12 February 2021
Taki Rua’s latest production Sing to Me offers audiences a charmingly poetic, yet playfully modern, love story set against the backdrop of a climate in crisis. The Wellington world premiere kicks off on February 27 at Te Whaea Theatre, followed by a season at Auckland Arts Festival as part of a five-centre national tour.
Sing to Me follows mild-mannered optometrist Ata and fierce sea maiden Whetū as their worlds collide and they fall in love. The result: a child born of both land and sea, with Ata and Whetū navigating challenges of cross-cultural relationships, the loss of Ata’s friend and differing ideas of parenthood. This intoxicating modern romance interweaves comedy with song and characters audiences will instantly connect with.
Writer Alex Lodge talks to ARTicle about the process of writing this contemporary love story and working with veteran director and actor Miriama McDowell.
As the script has developed over the past few years, the question of how we live through a climate crisis has loomed bigger and bigger in our daily lives. For me, Sing to Me is about how we create happiness and love in a world on fire. These two characters love each other but have such different perspectives and priorities, especially when it comes to the natural world. So I guess it’s also about denial and depression as reactions to huge political, economic and environmental problems that we can feel helpless in the face of.
The 2020 cast of Sing to Me in rehearsals. Image: Philip Merry.
In an age of globalisation, so many more of us are moving countries as young adults and finding love with people from other countries and cultures. Whatever the scale of that difference is, there’s a question in any relationship about how much of yourself and where you come from you will hold on to. How much are you willing to change for someone else? Will they notice? Will they do the same for you? Will you still be the same person?
These are conversations about relationships my friends and I were having over and over again as we were all beginning to negotiate long-term relationships. Some very close friends have moved to other countries for love, only to realise that assimilation is too steep a price to pay. Others have found entirely new wonderful parts of their identities through the culture of their partners. So the character Whetū, who seems so completely sure of herself, is kind of an aspirational figure in that way. Many of the cringe-y moments that Ata especially has, trying too hard to be woke and supportive are based on my own well-intentioned mistakes. When you get shamed for pronouncing words wrong or accidentally offending someone, the temptation is always there to just throw your hands up and say oh well, why try? But hopefully this story will make you think. You have to try. You may fall on your face, but you have to keep getting up, and doing your best, and being humble, and keep learning. Because the alternative is really unpleasant.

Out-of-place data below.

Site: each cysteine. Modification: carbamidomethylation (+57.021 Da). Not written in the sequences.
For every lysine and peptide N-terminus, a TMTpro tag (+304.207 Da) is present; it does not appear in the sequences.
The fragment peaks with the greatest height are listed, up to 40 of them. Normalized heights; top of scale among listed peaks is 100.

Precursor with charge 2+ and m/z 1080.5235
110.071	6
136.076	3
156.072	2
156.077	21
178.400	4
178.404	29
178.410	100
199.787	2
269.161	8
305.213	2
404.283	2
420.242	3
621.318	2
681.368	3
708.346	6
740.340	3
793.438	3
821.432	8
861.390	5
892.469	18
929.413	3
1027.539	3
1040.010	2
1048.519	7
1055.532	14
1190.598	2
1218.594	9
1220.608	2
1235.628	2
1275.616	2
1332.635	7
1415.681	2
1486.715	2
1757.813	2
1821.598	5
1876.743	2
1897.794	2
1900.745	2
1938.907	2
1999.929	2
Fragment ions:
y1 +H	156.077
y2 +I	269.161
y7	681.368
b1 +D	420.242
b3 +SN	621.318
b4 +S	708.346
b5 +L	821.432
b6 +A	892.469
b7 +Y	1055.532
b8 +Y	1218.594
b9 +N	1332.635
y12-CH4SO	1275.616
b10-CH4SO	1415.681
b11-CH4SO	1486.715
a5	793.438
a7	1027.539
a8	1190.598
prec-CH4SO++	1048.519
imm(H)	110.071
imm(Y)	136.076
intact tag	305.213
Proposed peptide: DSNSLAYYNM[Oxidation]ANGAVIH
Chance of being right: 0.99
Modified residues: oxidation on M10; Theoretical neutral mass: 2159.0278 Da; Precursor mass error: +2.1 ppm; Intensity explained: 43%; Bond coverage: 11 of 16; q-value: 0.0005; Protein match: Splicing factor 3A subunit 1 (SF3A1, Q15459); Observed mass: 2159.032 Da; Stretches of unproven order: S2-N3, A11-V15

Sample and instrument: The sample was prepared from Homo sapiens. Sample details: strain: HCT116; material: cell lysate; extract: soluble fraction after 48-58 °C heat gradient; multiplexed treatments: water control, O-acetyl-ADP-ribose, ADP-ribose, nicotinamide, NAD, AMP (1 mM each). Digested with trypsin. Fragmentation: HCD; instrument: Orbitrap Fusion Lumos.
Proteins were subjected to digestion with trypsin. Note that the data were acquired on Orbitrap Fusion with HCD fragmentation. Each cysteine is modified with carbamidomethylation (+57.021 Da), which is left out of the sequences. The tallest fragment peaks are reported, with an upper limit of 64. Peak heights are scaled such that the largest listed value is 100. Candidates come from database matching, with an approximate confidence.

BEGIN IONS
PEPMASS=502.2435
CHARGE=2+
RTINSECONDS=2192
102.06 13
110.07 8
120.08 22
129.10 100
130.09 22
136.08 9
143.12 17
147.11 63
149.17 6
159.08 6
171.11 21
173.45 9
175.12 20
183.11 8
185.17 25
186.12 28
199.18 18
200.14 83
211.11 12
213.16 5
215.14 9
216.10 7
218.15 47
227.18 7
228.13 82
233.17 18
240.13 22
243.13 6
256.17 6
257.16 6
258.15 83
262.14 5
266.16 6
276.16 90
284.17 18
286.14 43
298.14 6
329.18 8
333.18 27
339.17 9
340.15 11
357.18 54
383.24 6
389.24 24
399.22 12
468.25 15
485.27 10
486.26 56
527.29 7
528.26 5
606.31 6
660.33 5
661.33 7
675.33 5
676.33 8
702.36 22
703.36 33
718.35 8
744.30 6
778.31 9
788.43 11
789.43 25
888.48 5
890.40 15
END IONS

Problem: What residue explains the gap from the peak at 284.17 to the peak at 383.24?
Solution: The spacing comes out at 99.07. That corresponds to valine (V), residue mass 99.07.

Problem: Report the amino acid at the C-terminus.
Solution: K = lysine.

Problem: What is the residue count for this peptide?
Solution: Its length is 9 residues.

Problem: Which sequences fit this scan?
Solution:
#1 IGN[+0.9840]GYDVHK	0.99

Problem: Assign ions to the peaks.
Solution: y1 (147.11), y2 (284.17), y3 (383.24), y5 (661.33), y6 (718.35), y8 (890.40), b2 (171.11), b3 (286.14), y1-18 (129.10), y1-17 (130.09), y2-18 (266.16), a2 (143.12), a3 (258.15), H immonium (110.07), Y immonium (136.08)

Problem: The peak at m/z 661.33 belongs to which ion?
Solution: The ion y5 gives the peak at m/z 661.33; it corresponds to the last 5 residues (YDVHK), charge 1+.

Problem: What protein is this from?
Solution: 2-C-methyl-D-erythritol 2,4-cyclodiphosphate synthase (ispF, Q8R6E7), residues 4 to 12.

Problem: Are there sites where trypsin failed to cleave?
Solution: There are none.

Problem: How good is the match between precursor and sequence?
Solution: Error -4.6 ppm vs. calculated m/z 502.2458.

Director Miriama McDowell and writer Alex Lodge in rehearsals. Image: Taki Rua.
Miriama McDowell and I first worked together on this project several years ago in a Playmarket workshop, before I brought it to Taki Rua. It has been through some pretty significant changes since then but having Miriama as a co-parent has made it a much less lonely journey! Miriama has an untouchable way of directing: she creates a space that is gentle but disciplined, light-hearted but emotionally intelligent. I think that is the future of leadership, especially in the arts. It really translates to the work she puts on stage. I can’t wait for audiences to share in the final production.
Catch Sing to Me on its national tour:
- Wellington: 27th Feb – 6th March. Nightly 7.30pm. Matinee: Feb 28 at 2pm.
Te Whaea Theatre (Toi Whakaari)
- Auckland: 10th March – 13th March. Nightly 7.30pm. Matinee: 13 March at 2pm.
Rangatira @ Q. As part of Auckland Arts Festival - Te Ahurei Toi o Tāmaki
- Palmerston North: 19th May – 20th May. Nightly 7.30pm.
Wallace Development Company Theatre
- Christchurch: 25th May – 27th May. Nightly 7.30pm
Papa Hou, YMCA
- Dunedin: 31st May – 1st June. Nightly 7.30pm